“The Lower East Side has always been iconically cool. We saw it as the next logical frontier for Moxy,” says Mitchell Hochberg, President of Lightstone. “By providing a stunning variety of venues and concepts under a single roof, the hotel really embodies the diversity of the Lower East Side. People come to the neighborhood to indulge their thirst for discovery, and they’ll get that at the Moxy too — and we’ve made it accessible rather than exclusive.”
The architecture and design of Moxy Lower East Side embody the neighborhood’s devotion to the pursuit of pleasure and innovation. Michaelis Boyd and Rockwell Group took inspiration from the Bowery’s history as a hub of entertainment — from the eye-dazzling Vauxhall Gardens and German Winter Garden of the 1800s, to the vaudeville theaters and burlesque houses of last century — while channeling the neighborhood’s present-day DNA and maintaining Moxy’s trademark whimsy. Layer upon layer of cultural references reflect the melting-pot cosmopolitanism of New York City and create a funhouse vibe for guests who won’t know what to expect next. The flow of the building, from the catwalk entrance to venues tucked away on the roof and below ground, prods further exploration — catnip for adventure seekers.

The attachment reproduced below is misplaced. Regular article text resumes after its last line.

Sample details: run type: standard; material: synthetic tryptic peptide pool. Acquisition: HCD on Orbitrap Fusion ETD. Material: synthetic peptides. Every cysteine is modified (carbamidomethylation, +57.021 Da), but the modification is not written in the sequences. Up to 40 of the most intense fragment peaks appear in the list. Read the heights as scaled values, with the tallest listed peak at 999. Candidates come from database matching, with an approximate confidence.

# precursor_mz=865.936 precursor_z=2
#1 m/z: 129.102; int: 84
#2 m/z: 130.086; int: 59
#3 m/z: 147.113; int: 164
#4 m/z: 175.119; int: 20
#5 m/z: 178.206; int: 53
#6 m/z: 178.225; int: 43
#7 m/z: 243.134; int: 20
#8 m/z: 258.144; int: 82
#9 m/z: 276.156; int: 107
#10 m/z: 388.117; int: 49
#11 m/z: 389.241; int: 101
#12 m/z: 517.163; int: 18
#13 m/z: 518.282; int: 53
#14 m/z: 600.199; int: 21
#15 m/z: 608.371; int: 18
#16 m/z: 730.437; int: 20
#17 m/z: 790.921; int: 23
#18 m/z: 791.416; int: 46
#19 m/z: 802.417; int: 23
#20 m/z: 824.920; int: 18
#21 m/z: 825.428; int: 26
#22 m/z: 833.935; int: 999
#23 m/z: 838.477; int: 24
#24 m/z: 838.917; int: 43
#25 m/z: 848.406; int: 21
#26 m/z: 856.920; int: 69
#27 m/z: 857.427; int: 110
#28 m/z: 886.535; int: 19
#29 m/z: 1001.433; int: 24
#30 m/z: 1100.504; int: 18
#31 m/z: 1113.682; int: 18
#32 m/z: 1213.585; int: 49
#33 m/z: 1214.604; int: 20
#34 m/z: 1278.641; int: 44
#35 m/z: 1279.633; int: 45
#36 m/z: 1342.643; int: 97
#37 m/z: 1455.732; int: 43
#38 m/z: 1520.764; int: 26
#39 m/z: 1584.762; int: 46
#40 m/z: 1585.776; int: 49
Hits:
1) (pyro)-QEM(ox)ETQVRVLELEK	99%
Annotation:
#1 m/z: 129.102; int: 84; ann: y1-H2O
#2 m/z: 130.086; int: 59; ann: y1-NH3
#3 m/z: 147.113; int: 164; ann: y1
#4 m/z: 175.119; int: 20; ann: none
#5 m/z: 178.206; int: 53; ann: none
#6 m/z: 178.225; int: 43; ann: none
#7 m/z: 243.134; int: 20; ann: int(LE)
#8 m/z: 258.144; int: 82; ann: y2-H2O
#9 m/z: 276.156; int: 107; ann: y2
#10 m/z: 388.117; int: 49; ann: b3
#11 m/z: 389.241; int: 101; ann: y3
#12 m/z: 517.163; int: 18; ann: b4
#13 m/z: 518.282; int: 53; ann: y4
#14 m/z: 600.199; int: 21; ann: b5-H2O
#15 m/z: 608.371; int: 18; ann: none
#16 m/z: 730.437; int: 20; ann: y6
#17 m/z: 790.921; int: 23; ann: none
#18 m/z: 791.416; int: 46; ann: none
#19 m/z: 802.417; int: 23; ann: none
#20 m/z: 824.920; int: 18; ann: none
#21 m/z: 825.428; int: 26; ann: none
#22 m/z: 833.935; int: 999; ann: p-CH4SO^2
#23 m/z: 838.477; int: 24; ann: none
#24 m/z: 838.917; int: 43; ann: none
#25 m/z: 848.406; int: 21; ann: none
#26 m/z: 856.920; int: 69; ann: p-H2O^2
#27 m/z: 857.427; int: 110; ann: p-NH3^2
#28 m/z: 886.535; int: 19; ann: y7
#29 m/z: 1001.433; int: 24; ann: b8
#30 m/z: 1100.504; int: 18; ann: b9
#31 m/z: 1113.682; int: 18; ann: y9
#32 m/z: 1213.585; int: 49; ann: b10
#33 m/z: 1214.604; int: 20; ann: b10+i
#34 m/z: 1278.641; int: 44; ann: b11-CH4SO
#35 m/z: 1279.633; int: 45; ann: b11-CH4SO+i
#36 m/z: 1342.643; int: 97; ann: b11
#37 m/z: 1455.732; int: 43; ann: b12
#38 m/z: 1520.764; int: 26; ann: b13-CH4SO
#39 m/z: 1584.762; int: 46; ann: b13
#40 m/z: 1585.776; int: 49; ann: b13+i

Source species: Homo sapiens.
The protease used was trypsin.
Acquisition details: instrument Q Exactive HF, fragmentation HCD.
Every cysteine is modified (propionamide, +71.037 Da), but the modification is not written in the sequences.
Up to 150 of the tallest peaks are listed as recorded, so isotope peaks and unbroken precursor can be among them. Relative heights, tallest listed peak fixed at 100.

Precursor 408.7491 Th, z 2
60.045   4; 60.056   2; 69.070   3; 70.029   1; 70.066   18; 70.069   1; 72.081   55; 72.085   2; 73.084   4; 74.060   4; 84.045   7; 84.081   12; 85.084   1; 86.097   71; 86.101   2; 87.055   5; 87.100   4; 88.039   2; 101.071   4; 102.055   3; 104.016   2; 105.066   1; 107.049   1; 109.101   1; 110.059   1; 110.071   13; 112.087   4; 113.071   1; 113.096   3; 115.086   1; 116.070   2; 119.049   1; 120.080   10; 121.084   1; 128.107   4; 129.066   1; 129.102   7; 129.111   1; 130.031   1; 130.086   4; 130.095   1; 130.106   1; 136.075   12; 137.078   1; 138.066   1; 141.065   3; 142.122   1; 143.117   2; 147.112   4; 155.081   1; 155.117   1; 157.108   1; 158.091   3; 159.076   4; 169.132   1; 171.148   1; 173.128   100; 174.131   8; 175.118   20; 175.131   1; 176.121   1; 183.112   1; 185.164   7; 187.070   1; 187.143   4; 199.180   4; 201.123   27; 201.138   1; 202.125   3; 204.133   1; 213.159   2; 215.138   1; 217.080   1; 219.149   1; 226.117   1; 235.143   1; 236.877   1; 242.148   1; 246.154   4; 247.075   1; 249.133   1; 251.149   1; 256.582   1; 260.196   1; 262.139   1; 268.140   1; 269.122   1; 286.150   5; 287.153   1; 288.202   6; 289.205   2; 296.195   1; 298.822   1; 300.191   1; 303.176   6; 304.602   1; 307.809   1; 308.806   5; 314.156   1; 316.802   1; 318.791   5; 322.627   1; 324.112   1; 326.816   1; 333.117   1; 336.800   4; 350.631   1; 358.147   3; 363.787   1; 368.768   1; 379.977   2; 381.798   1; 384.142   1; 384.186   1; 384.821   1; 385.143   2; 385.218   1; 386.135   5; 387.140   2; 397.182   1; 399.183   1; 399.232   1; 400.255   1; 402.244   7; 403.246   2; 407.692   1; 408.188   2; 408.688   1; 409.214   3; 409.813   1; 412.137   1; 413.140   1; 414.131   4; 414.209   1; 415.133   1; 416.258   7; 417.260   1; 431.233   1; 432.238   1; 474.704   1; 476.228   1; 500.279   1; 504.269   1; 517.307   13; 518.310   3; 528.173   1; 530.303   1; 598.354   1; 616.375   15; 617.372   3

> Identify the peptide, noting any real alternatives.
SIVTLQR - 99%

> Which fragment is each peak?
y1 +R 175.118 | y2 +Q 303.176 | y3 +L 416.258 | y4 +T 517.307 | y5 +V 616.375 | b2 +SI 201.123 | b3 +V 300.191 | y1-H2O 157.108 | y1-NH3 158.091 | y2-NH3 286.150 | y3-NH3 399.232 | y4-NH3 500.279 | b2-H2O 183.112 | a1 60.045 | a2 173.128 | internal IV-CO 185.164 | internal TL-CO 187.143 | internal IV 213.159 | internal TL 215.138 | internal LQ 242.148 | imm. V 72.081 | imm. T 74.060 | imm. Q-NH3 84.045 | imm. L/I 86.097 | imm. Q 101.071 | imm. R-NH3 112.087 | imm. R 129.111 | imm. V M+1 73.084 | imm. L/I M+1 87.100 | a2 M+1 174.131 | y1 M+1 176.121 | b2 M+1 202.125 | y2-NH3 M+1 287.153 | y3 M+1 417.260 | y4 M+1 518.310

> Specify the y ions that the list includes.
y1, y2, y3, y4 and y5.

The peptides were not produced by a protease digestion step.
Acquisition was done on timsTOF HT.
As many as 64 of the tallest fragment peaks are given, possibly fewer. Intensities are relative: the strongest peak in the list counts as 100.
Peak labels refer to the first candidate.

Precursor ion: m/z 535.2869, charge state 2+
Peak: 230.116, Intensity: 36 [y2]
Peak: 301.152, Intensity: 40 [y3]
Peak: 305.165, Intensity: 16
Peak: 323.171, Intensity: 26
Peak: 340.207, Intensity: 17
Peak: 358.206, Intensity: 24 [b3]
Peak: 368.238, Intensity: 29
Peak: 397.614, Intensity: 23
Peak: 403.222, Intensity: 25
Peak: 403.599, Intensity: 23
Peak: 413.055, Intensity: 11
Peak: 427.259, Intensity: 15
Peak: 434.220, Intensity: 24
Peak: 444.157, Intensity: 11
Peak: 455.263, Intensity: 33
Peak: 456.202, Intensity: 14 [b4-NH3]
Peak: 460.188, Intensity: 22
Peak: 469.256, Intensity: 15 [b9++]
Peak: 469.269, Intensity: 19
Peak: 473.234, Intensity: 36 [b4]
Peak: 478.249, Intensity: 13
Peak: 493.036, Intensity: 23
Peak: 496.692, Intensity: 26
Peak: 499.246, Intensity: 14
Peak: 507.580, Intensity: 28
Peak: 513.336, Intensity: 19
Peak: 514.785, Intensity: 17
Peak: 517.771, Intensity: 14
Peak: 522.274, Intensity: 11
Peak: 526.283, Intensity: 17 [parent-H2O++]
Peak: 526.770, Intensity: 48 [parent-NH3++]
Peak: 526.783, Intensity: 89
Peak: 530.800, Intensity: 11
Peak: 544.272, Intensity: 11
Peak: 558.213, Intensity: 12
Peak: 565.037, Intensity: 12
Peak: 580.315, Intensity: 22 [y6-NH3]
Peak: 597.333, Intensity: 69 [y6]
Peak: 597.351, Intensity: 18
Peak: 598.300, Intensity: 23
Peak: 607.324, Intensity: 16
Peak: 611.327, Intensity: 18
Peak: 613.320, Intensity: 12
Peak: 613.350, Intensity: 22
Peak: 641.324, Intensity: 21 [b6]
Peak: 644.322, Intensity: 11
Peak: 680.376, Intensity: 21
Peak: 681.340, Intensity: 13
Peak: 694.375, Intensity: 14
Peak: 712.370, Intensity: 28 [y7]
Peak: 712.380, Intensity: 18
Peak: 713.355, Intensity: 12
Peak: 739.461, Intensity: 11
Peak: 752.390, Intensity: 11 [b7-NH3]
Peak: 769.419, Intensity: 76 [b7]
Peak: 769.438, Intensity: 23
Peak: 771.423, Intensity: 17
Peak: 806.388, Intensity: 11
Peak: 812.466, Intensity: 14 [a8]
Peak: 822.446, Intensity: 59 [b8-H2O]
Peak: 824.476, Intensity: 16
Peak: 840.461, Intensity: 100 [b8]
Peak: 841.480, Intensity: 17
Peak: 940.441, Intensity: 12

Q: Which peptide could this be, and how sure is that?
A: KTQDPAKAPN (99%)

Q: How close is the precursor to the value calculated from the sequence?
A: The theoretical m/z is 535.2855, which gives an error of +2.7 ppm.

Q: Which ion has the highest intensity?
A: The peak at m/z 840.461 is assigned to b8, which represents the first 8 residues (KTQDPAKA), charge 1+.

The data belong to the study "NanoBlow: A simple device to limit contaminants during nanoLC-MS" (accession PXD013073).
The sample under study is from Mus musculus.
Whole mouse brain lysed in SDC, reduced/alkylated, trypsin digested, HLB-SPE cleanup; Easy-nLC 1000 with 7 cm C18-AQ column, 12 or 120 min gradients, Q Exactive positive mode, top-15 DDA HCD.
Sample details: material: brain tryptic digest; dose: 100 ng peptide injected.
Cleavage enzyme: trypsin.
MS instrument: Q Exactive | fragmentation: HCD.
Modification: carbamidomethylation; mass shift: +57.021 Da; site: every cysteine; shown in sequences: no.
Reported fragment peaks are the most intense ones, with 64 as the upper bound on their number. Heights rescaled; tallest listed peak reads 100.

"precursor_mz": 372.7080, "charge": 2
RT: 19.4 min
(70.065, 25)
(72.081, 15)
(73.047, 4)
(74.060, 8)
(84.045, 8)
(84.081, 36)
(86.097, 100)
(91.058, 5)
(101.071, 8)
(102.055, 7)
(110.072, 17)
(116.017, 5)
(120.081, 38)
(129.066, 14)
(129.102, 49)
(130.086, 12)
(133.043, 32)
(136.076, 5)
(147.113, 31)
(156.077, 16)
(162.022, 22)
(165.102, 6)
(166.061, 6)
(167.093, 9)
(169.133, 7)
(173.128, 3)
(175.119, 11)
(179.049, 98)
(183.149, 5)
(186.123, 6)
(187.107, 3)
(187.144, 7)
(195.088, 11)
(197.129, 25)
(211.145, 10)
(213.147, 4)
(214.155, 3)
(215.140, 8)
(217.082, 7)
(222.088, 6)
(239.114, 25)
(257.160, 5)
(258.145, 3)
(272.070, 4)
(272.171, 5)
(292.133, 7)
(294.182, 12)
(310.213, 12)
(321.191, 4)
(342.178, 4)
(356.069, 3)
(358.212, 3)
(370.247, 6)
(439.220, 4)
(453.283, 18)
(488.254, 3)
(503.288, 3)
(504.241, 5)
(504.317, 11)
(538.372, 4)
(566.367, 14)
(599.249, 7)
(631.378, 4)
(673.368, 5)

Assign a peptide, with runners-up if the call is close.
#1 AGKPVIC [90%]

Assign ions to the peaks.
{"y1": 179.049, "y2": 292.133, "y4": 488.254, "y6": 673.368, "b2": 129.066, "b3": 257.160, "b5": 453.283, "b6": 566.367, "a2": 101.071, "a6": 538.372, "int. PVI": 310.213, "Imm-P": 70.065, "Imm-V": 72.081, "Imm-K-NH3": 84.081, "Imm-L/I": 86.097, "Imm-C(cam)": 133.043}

Inspired by the circuses and old-time menageries that once lined the Bowery, the 303 bold, playful bedrooms at Moxy Lower East Side are spirited havens designed by Michaelis Boyd, with symmetrical shapes, bright hues, and clever space-saving solutions. Rooms range from 165-195 square-feet, including Kings, Executive Kings, Double Doubles, and Quads. Bathrooms feature rain showers with colored glass doors, lava stone sinks, and a mirror lined with Hollywood-style lighting — the perfect spot to get ready for action. In the hotel’s interior courtyard hangs a large, provocative work by English urban artist D*Face, acclaimed for his vivid, subversive murals inspired by the Pop Art movement.